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Representational state transfer

Representational state transfer
Representational State Transfer (REST) is a software architecture style consisting of guidelines and best practices for creating scalable web services.[1][2] REST is a coordinated set of constraints applied to the design of components in a distributed hypermedia system that can lead to a more performant and maintainable architecture.[3] REST has gained widespread acceptance across the Web[citation needed] as a simpler alternative to SOAP and WSDL-based Web services. RESTful systems typically, but not always, communicate over the Hypertext Transfer Protocol with the same HTTP verbs (GET, POST, PUT, DELETE, etc.) used by web browsers to retrieve web pages and send data to remote servers.[3] The REST architectural style was developed by W3C Technical Architecture Group (TAG) in parallel with HTTP 1.1, based on the existing design of HTTP 1.0.[4] The World Wide Web represents the largest implementation of a system conforming to the REST architectural style. Architectural properties[edit]

http://en.wikipedia.org/wiki/Representational_state_transfer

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Scalable Streaming Adaptive Streaming has a good potential to replace widely used progressive download. Adaptive streaming can dynamically adjust the video bit-rate to the varying available bandwidth and prevent prefetching too much future video data when the extra bandwidth is available but the data are eventually left unused. For adaptive streaming, video servers need to maintain multiple copies of the same video with different bit-rates for different clients and clients with different kinds of connectivity, which requires additional server storage and reduces cache hit ratio. Recently, Scalable Video Coding (H.264/SVC) is considered to be able to save server storage and increase hit ratio using the existing web cache infrastructure (click here to see how much storage can be saved). However, a rate adaptation algorithm still needs to be carefully designed for streaming scalable video. In this project, we design and implement a framework for Adaptive Scalable Video (H.264/SVC) Streaming over HTTP.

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WebDAV Web Distributed Authoring and Versioning (WebDAV) is an extension of the Hypertext Transfer Protocol (HTTP) that allows clients to perform remote Web content authoring operations. A working group of the Internet Engineering Task Force (IETF) defined WebDAV in RFC 4918. The WebDAV working group concluded its work in March 2007, after the Internet Engineering Steering Group (IESG) accepted an incremental update to RFC 2518. Other extensions left unfinished at that time, such as the BIND method, have been finished by their individual authors, independent of the formal working group. Many modern operating systems provide built-in client-side support for WebDAV. History[edit]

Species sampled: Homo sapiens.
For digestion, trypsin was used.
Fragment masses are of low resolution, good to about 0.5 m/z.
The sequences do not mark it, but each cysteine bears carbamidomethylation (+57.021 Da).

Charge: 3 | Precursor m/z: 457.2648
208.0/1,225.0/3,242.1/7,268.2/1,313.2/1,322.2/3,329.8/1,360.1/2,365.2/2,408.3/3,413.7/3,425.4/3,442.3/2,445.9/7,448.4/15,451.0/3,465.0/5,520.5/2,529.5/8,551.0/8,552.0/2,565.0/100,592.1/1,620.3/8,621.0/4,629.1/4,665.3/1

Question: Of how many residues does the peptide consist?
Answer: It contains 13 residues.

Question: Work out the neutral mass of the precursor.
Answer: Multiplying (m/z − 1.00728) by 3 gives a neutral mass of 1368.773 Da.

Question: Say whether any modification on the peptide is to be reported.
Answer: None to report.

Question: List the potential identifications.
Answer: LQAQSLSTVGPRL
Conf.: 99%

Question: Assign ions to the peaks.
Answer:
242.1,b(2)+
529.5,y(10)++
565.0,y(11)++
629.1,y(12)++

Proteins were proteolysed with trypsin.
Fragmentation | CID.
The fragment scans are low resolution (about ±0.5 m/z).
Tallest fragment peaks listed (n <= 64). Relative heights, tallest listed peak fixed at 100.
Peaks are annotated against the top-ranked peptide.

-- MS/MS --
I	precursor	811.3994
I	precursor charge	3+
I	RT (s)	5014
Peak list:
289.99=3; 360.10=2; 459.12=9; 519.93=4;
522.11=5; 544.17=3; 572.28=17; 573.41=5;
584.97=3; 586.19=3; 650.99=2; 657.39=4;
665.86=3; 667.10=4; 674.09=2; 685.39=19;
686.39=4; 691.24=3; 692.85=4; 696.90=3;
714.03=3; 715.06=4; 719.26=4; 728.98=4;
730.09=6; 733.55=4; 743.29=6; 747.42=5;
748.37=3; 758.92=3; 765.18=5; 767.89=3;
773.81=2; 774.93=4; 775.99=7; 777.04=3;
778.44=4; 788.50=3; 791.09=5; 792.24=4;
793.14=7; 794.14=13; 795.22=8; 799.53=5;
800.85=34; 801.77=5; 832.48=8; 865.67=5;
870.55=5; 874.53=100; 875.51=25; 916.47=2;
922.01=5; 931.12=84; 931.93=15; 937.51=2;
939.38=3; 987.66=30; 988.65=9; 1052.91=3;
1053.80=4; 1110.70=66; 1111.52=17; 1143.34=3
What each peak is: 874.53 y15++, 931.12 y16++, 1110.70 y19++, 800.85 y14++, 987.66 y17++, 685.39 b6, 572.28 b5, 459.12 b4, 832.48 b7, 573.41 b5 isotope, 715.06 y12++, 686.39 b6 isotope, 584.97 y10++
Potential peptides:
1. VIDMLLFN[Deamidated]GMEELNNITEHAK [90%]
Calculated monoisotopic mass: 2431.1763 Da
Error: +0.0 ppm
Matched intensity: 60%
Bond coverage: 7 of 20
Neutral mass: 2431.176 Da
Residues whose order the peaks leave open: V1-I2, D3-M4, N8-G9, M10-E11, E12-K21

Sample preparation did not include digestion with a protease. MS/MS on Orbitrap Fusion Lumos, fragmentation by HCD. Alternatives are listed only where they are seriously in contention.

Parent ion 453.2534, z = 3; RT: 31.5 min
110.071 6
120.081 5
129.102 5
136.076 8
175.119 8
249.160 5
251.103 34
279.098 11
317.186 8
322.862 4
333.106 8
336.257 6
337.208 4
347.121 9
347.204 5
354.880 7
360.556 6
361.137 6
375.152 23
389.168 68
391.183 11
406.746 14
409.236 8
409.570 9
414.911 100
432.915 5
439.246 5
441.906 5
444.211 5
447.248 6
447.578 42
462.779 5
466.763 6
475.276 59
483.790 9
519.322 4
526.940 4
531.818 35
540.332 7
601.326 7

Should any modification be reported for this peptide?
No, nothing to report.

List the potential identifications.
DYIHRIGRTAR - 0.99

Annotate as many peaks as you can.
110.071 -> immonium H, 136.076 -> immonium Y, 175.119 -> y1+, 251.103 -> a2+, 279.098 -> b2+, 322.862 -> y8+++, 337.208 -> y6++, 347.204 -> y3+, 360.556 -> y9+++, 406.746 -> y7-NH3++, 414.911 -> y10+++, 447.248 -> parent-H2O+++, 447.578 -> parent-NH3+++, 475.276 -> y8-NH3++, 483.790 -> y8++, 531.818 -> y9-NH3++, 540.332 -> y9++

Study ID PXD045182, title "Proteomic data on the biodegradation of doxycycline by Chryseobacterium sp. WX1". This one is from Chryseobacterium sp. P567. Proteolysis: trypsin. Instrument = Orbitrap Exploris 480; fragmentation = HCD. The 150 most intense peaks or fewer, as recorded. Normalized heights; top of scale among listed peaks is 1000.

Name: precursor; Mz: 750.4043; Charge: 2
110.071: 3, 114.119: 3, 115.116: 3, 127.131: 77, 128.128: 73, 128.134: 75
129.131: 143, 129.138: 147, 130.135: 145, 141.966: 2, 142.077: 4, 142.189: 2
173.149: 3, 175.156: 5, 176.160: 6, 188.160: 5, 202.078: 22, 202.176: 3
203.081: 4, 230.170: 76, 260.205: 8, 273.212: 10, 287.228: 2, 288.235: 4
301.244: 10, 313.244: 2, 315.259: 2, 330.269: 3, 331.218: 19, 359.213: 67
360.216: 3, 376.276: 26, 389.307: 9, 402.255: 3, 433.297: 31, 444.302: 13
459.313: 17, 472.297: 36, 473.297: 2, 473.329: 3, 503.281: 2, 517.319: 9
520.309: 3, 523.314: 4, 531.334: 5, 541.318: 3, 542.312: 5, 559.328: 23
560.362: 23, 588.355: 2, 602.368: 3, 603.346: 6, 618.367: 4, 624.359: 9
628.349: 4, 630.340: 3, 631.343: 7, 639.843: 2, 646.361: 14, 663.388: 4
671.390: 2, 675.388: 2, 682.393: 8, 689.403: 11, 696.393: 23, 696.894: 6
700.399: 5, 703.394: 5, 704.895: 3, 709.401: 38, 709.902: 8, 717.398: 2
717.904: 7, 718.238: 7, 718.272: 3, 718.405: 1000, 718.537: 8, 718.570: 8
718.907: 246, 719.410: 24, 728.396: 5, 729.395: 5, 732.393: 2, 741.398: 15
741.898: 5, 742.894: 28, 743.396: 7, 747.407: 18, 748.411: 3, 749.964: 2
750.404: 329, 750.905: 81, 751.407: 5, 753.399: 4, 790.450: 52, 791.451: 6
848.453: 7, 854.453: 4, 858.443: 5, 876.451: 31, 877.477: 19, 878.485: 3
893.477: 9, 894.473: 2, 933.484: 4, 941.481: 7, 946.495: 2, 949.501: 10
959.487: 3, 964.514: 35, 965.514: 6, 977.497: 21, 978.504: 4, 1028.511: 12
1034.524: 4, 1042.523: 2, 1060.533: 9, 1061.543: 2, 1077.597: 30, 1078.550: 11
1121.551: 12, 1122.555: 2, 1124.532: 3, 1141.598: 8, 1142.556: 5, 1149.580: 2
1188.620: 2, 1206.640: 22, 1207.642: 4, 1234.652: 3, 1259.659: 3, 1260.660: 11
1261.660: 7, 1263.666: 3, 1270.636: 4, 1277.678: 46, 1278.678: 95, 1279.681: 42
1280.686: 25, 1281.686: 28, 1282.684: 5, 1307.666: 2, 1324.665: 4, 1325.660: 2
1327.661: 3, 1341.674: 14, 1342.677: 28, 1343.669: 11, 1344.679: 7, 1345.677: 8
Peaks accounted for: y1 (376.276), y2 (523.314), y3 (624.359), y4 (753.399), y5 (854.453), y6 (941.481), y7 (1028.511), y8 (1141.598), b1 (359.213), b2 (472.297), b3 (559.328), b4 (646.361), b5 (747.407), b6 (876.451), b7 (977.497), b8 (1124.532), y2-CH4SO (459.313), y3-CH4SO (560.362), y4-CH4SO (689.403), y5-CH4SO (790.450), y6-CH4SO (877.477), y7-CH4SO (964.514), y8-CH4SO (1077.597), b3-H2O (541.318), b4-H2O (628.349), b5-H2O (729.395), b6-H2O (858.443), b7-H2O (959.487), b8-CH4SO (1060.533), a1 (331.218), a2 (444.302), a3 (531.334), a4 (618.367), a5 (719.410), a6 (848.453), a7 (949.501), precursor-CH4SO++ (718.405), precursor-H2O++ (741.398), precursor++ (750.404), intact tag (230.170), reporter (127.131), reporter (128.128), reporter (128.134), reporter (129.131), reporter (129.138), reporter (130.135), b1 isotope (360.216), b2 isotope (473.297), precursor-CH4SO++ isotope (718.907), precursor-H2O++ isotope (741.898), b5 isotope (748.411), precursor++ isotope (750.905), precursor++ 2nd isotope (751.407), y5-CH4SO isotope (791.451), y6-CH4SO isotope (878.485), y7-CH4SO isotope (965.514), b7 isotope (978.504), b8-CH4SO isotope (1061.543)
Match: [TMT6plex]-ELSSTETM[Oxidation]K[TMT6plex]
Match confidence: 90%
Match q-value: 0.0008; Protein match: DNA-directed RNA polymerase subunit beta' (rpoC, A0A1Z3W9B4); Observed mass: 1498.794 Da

Constraints The REST architectural style describes the following six constraints applied to the architecture, while leaving the implementation of the individual components free to design: Client–server Stateless Cacheable Layered system Code on demand (optional) Uniform interface The only optional constraint of REST architecture is code on demand. If a service violates any other constraint, it cannot strictly be referred to as RESTful. Complying with these constraints, and thus conforming to the REST architectural style, will enable any kind of distributed hypermedia system to have desirable emergent properties, such as performance, scalability, simplicity, modifiability, visibility, portability and reliability. by vikasjee Dec 16

The Concept: The client begins sending requests when it is ready to make the transition to a new state. While one or more requests are outstanding, the client is considered to be in transition. The representation of each application state contains links that may be used next time the client chooses to initiate a new state transition. The name "Representational State Transfer" is intended to evoke an image of how a well-designed Web application behaves: a network of web pages (a virtual state-machine), where the user progresses through the application by selecting links (state transitions), resulting in the next page (representing the next state of the application) being transferred to the user and rendered for their use. by vikasjee Dec 16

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